A queer feeling of déjà vu spread through the assembled Fishers on Sunday 1 June for the reverse against Caddington. The sun was out, Watson was late and Bungle won the toss and decided to have us field in the heat. Even the line-up was relatively unchanged, with Hazon relieved that Robin’s toe had recovered sufficiently to allow him to keep.
Caddington’s openers took a while to get going in the face of Boxer and Hargreaves and a few edges and uppish swipes found the gaps in the fielders. As the innings progressed, it turned out that it didn’t matter whether the balls in the air went to the fielders or not as five or six catches were shelled (some harder than others). The score limped towards 80 at the half way point as the first of the oppo made his 50, aided by Pottsy experimenting with his length to bowl one straight over Robin’s head and another directly into the floor in front of him. Threapleton finally made the breakthrough in the middle of what might have ended up being a 10 over spell (as once again rather a mess was made of the scorebook) as an edge was feathered behind and Robin managed not to drop it. The other opener, dealing almost exclusively in dots, eventually made 50 and having been quite disciplined for the past three hours had a massive swipe and lost his off stump to Boxer, who capitalised on Threapleton’s efforts to take two wickets in the first over of his second spell. A few edges later the innings was over with Caddington posting 154-4.
After an excellent tea, Anil, who had to leave by 6.30pm, and Bambi opened the batting and with only four an over needed, plodded gently along. Bambi was done for trying to cut one that nipped back in and number three Hazon followed him back shortly afterwards for a two ball duck. Watson was in at four and, having assessed the quality of the oppo’s bowling, had traded his proper bat for the Mongoose. Despite almost being dismissed first ball trying to reverse sweep, to say the run rate accelerated when Watson arrived would be to say that the Liberal Democrats have suffered a slight dip in popularity since 2010. More of the next 30 minutes or so was spent looking for the ball than it was actually playing as Watson flayed the bowlers to all parts (but mostly the field at cow corner) to bring up his 50 in just 18 balls, including 26 (and a bye!) off one over. Meanwhile, having witnessed the dismal catching display from Fishers in the first innings, Boxer’s youngest was teaching Hargreaves (who was actually one of few not to drop one) how to cup his hands to catch more effectively. Wise words indeed.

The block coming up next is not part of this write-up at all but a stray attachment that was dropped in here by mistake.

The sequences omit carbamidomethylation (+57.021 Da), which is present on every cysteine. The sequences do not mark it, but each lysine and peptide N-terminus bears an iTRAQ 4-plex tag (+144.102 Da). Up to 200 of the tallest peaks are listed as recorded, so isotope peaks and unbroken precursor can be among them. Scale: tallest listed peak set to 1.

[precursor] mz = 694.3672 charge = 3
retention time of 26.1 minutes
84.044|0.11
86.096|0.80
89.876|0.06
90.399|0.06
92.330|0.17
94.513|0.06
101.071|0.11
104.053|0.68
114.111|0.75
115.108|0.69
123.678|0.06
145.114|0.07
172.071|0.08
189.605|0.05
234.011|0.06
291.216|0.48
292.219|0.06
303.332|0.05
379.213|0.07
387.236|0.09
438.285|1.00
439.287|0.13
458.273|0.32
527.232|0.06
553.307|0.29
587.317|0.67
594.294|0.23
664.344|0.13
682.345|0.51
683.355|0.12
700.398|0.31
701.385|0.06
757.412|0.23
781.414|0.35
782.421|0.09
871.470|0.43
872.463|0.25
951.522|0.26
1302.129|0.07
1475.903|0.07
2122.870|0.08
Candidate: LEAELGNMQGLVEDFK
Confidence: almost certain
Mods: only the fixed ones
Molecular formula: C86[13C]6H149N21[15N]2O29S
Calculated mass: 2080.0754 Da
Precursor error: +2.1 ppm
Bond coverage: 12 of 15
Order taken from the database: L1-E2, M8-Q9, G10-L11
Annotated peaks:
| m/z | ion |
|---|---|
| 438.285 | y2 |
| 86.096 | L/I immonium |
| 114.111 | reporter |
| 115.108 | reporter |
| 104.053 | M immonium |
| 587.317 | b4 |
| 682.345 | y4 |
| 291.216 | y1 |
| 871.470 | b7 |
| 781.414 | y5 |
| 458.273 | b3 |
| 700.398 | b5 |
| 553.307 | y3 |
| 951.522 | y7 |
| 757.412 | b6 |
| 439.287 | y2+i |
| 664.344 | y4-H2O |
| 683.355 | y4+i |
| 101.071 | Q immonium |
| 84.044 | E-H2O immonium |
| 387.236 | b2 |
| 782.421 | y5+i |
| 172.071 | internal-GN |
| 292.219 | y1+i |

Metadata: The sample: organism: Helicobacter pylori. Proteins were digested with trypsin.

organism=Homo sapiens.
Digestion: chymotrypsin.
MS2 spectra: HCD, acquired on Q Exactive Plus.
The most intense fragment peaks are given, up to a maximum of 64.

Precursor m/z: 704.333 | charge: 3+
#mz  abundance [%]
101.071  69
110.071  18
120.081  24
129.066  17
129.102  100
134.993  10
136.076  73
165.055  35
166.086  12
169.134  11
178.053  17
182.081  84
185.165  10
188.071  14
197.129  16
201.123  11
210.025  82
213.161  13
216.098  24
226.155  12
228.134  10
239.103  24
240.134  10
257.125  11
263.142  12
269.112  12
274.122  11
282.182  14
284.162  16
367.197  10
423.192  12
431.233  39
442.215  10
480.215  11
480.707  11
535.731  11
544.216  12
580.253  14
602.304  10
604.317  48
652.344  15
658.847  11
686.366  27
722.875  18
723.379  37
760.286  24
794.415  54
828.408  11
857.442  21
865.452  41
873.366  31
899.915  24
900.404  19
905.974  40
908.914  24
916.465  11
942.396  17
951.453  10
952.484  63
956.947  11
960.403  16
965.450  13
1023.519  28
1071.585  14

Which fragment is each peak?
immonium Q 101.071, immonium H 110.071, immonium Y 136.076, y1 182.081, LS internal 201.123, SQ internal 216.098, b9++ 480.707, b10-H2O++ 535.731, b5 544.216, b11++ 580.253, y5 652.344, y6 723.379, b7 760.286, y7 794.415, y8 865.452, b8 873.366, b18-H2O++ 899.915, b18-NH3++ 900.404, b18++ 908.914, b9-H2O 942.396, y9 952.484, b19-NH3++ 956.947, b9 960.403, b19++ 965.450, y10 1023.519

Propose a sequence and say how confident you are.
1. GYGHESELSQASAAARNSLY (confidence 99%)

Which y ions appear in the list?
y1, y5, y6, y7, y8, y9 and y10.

By now Anil was plodding towards his 50 and Watson was very gracious in allowing him to get close as the game was now effectively dead. With one needed to win and Anil on 49, Threapleton, as umpire, passed up a brilliant opportunity to give a wide and Anil carved the next ball through the field to the cover boundary to give Fishers the win by 8 wickets. Anil did remember to buy his jug before he shot off to whatever waited for him.
MOM – Watson